COS 50-2 - Using topography and plant species to understand the effects of soil heterogeneity on biogeochemical processes

Tuesday, August 8, 2017: 1:50 PM
D132, Oregon Convention Center
Andrew W Quebbeman1, Krista L. McGuire2, Duncan N. L. Menge1, Jess K. Zimmerman3 and Maria Uriarte1, (1)Ecology, Evolution, and Environmental Biology, Columbia University, New York, NY, (2)Biology, Barnard College, Columbia University, New York, NY, (3)Department of Environmental Science, University of Puerto Rico - Rio Piedras, San Juan, PR

Soil heterogeneity affects the spatial distribution of microbial communities and soil biogeochemical processes. To understand how this heterogeneity affects microbially-driven biogeochemistry, we first examined the spatial heterogeneity of soil moisture, soil carbon (C), and soil nitrogen (N) in relation to local-scale topography. Based on previous studies, we hypothesized that soil moisture varies with topography, with wetter soils in concave areas (troughs) and drier soils in convex areas (ridges), and that soil C:N varies according to the litter quality of nearby plants. We then examined the effects of this heterogeneity on soil biogeochemistry. We hypothesized that enzyme activity varies with plant species and net N mineralization varies with soil moisture. To test these hypotheses, we sampled soils along a topographic gradient from the base of three focal plant species (Prestoea montana, Casearia arborea, and Dacryodes excelsa) in a 16 hectare forest plot in northeastern Puerto Rico. From each soil, we measured hydrolytic enzyme activity, net nitrogen mineralization, soil C:N, and soil moisture. We then analyzed enzymatic activity and net nitrogen mineralization as functions of soil moisture, focal plant species, and soil C:N using linear models.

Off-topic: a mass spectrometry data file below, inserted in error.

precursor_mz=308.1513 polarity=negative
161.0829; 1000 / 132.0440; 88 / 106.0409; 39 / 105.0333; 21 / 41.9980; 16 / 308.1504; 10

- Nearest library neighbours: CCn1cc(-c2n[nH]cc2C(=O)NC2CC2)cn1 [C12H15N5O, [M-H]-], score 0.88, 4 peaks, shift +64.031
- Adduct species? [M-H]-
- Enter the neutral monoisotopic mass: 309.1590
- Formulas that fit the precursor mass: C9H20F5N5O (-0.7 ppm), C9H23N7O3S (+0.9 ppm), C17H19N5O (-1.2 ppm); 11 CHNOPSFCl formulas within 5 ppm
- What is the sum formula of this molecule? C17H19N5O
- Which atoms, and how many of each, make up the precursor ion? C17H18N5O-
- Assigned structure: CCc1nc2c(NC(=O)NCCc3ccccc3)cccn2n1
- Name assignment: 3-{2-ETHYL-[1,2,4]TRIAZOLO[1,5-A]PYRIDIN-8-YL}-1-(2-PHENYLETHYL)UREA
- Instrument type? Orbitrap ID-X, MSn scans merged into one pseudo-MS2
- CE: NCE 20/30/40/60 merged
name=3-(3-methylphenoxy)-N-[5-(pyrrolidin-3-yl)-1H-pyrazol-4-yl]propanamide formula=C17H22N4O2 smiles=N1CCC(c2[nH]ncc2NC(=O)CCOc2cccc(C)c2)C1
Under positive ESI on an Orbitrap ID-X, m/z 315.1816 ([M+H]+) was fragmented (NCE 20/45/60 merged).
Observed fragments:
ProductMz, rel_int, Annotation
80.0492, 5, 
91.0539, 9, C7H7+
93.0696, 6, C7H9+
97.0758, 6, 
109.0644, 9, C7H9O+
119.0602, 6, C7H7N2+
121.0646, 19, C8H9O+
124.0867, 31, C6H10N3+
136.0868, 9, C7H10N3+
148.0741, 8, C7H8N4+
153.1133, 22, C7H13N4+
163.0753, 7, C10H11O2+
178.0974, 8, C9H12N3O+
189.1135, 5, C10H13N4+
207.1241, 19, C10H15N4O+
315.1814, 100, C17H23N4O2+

Topography and plant species captured a range of soil heterogeneity in our study. Soil moisture was significantly higher in troughs than on ridges (p < 0.001) and differed between tree species (p < 0.05). Soil N also varied significantly between species (p < 0.05); however, soil C:N was independent of both species and topography. Extracellular enzyme activity for two cellulose and one hemi-cellulose degrading enzymes (beta-glucosidase, beta-cellobiosidase, and beta-glucosaminidase) varied most significantly by focal species and increased with soil moisture (R2 of 0.35, 0.15, and 0.17, respectively). Soil ammonium was positively correlated with soil moisture and with soil C:N but did not show differences by focal species. Our results suggest that understanding spatial patterns of soil heterogeneity via topography and plant species differences can provide insight into the spatial heterogeneity of biogeochemical process. Further, plant species effects on some biogeochemical processes (e.g. enzyme activity) may exceed the effects of soil properties (e.g. soil moisture) and these processes must be studied in the context of species.